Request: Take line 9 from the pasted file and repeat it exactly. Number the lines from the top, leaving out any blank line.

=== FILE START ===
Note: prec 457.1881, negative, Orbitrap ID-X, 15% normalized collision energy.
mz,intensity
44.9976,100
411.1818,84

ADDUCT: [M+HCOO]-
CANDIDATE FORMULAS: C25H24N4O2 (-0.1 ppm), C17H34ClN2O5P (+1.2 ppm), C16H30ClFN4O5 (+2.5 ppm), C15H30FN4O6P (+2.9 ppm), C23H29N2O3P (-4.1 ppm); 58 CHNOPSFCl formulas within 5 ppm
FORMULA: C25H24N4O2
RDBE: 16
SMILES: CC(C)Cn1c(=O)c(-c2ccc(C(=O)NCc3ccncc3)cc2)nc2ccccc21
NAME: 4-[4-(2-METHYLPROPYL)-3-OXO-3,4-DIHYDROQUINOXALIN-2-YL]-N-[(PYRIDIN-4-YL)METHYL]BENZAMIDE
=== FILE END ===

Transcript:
SMILES: CC(C)Cn1c(=O)c(-c2ccc(C(=O)NCc3ccncc3)cc2)nc2ccccc21